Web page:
A future ship designed as the world's first fully electric and self-steering container ship, owned by fertilizer maker Yara, has made its debut in Norway. It will reduce 1,000
t tons of carbon emissions per year, equivalent to around 40,000 truck journeys per year now powered by polluting diesel, and is expected to be fully autonomous in two years. Autonomous navigation operations require a new set of regulations that do not yet exist, that can enable a safe journey.
The name of the ship, Yara Birkeland, is an 80- meter-long (87 yards) feeder in which the traditional engine room has been replaced by eight battery compartments, giving the vessel a capacity of 6.8 MWh, derived from renewable hydropower. There is considerable and growing interest in ammonia as an alternative to diesel for marine use, although there are many problems related to its production and use. Therefore, ammonia has the potential to become the leading fuel for long-haul shipping worldwide.
The maritime sector, which is also responsible for CO2 emissions, aims to reduce its emissions by 40 percent by 2030 and 50 percent by 2050. In this context, the Yara Birkeland’s contribution to global climate efforts will be just a drop in the ocean, eliminating 678 tons of carbon dioxide per year.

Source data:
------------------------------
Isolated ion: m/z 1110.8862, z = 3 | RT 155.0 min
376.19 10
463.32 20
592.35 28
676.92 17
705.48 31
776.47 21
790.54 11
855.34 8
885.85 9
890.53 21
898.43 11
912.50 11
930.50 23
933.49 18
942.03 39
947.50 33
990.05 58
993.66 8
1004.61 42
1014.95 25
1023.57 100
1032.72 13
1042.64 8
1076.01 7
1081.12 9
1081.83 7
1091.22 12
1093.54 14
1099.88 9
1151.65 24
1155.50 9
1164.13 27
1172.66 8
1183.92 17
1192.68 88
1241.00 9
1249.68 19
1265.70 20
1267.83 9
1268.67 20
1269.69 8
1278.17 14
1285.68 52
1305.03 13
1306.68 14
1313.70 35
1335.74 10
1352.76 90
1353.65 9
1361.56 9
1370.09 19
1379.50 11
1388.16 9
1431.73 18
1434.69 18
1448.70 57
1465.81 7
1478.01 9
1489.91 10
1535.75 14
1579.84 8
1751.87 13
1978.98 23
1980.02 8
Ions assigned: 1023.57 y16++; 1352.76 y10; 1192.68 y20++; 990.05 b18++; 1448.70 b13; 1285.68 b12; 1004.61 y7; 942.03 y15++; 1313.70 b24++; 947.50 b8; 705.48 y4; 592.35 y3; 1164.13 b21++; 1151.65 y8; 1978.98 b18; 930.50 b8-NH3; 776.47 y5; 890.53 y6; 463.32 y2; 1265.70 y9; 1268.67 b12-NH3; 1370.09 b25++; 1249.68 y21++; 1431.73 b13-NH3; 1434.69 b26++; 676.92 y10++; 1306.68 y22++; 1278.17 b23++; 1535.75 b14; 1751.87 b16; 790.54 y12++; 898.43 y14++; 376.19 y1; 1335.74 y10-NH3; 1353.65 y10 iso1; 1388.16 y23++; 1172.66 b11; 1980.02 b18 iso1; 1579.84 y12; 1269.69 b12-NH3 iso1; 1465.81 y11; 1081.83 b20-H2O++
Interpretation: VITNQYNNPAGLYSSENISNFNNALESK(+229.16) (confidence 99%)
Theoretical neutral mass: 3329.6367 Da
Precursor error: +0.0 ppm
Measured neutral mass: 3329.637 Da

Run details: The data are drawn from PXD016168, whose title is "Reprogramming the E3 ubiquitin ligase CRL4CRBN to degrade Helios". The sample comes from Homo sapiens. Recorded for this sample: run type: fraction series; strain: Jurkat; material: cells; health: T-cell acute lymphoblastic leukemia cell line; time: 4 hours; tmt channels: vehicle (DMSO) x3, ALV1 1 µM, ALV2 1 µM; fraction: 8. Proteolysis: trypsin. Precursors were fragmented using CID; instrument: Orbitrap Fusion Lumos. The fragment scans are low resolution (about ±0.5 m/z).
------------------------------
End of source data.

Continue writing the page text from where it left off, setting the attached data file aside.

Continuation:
Analysts do not expect electric vessels to become a universal solution for the industry any time soon. For example, ferries use electricity because these are often short and stable routes, like coastal and river transport. But it is not well adapted for long ocean crossings. A vessel must be autonomous for long distances and the ports must be equipped with battery chargers. So, there are technical and infrastructure challenges that need to be coordinated.
While many electric ferries are already crossing Norway’s fjords, ocean liners will have to rely on other technologies to go green, such as LNG, e-methanol and hydrogen.
In 2022 Yara Birkeland will start commercial operations, while a two-year test period will take place to certify it as an autonomous vehicle. For integrating the sensors and other systems for autonomous navigation is responsible Technology Company Kongsberg. The road to full autonomy includes a remote control phase.
The marine companies hope that this ship will be the start of a new type of emission-free container ships, because this is an excellent example of green transition.